Skip to main content

Materials and energy… over a pint?

Bristol, along with 20 other cities, in 6 different countries, was host to an interesting approach to science communication – over three nights, 19 - 21 May 2014, science took place at the pub!

Although varied, relevant and interesting research takes place every day at Universities, in many cases the general public is completely unaware of what goes on inside them – other than lectures and exams! Pint of Science is a volunteer-based, not-for-profit festival, which takes academic research into the everyday world, by having scientists at the pub sharing their work and answering questions.

Premièring this year in Bristol, the festival was well received, with many of the events sold-out before the doors were even opened. Across the city, four pubs opened their doors to a curious audience looking to learn about a range of topics from nanotechnology, to energy, to the brain and oceans or volcanoes.

Engaging society being at the heart of the Cabot Institute’s aims, it was quick to become involved when approached. As well as sponsoring the event, the Institute was well represented by two of its members, Professors David Fermín and Paul Weaver, who shared their research during the festival.

Energy, Materials and the Electrochemist Dream

L-R David Parker and David Fermin
Prof David Fermín and one of his PhD students, Mr David Parker, took on the second evening of the festival, talking about “Energy, Materials and the Electrochemist Dream”. During this event renewable energy sources, in particular solar, were championed. Of interest was the many ways in which solar energy can be harvested and used, whether to be directly converted into electricity or used to produce “solar fuels” from water or carbon dioxide. The need for developing new photovoltaic materials, which are cheap, efficient and made from abundant elements, was stressed. Questions from the public revolved about “how green” these technologies really are and the need to develop a “complete, systematic” approach to energy, which can incorporate various forms and sources of energy. This last is another key interest of the Institute, with groups in Bristol doing interesting work in this area.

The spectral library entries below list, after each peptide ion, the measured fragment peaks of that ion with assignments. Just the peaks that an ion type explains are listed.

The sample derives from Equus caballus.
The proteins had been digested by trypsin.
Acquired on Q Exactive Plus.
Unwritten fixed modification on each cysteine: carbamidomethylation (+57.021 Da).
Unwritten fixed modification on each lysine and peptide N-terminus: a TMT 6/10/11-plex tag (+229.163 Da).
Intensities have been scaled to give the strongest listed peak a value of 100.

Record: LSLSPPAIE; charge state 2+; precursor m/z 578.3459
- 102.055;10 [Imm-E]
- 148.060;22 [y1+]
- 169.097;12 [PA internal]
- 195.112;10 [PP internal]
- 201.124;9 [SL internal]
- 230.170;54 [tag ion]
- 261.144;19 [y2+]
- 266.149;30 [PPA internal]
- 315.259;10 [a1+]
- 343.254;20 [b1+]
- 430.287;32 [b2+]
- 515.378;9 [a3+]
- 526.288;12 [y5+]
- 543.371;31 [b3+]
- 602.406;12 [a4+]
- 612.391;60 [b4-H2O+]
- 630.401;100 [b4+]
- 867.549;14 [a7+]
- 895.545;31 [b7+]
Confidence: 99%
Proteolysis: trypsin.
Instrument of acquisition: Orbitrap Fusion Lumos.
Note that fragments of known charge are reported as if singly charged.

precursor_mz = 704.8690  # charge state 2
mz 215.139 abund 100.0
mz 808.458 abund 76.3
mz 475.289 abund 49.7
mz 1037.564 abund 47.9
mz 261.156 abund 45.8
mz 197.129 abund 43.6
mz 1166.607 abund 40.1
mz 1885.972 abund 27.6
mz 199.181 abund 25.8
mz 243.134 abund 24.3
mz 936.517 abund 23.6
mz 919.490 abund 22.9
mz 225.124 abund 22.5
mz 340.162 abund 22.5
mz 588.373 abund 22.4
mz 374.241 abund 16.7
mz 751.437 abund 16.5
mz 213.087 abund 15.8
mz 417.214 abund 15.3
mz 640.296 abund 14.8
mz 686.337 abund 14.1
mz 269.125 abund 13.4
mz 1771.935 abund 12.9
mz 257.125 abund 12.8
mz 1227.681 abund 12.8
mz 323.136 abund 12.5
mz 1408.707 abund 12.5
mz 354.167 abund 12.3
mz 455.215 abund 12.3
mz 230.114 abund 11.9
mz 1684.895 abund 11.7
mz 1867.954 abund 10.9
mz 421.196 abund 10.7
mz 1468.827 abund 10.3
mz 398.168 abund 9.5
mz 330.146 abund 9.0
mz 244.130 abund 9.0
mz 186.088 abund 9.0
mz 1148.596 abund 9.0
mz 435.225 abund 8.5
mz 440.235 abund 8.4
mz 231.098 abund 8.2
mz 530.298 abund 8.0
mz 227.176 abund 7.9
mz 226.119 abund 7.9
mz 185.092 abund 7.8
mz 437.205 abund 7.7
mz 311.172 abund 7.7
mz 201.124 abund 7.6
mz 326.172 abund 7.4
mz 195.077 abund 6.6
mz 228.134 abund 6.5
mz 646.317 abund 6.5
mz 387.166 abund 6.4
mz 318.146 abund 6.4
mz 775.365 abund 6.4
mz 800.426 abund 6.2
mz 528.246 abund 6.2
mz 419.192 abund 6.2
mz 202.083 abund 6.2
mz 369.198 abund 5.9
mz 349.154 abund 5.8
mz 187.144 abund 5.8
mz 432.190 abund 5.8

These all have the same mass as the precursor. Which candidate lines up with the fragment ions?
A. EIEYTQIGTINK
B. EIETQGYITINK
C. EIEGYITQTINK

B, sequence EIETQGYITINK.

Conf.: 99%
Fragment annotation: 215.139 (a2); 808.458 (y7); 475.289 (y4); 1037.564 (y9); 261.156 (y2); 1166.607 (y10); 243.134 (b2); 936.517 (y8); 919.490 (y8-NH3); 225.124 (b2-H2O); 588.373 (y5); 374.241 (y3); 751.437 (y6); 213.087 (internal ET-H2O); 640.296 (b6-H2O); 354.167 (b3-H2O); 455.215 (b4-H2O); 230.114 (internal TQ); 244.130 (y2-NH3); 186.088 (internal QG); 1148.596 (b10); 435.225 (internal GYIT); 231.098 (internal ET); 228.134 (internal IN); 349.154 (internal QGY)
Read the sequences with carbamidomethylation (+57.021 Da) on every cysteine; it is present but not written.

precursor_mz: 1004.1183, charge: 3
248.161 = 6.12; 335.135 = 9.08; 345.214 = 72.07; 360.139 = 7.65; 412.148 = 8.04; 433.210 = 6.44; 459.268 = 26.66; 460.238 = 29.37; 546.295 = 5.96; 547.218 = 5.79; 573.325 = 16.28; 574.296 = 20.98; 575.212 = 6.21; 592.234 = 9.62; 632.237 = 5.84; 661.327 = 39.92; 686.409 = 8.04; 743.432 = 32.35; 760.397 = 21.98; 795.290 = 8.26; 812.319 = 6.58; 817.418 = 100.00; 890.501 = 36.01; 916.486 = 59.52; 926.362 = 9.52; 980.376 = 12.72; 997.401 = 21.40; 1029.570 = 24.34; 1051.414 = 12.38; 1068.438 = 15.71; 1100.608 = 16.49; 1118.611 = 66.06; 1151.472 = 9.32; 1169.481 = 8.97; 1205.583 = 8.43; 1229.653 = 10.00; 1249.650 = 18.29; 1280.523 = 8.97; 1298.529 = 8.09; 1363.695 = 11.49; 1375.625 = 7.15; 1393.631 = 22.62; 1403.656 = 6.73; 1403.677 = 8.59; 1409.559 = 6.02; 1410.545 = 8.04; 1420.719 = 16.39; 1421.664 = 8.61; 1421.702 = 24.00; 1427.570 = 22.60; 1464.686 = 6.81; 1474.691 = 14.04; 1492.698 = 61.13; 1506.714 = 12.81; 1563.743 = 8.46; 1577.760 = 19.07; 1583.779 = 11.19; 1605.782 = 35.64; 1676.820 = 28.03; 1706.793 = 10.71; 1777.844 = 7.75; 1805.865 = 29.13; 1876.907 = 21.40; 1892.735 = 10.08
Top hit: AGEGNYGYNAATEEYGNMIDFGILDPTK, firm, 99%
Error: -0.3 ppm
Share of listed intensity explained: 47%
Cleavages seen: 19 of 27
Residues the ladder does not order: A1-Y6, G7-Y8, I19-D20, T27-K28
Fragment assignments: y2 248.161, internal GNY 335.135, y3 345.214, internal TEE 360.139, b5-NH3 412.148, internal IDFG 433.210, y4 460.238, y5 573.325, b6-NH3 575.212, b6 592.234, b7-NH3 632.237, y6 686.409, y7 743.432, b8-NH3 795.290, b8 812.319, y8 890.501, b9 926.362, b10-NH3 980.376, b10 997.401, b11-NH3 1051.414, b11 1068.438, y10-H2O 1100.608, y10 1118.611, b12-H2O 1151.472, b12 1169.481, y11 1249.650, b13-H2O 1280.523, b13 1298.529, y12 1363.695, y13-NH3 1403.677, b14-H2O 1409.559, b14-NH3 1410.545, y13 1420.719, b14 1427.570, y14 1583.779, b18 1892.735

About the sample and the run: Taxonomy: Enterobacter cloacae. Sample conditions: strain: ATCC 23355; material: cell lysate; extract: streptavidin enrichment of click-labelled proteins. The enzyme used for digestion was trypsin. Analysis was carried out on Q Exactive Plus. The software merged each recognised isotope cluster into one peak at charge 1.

Morphing cars, planes and wind turbines: the shape of things to come

Paul Weaver talks to the pub-goers
On the festival’s last evening, Prof Paul Weaver and one of his PhD students, Eric Eckstein, talked about “Morphing cars, planes and wind turbines: the shape of things to come”. They discussed the development of new composite materials with the ability to tailor structural properties and the difficulties involved in predicting responses. Also highlighted was the very important interaction and synergy between University and Industry in this field. In a particularly interactive approach they brought along many of the composite materials they work with, alongside demonstrating the strength and failure of various materials, allowing the public to see and feel how different properties can be altered. The use of composite materials in wind turbines and helicopter blades was of particular interest and generated an animated discussion on the subject.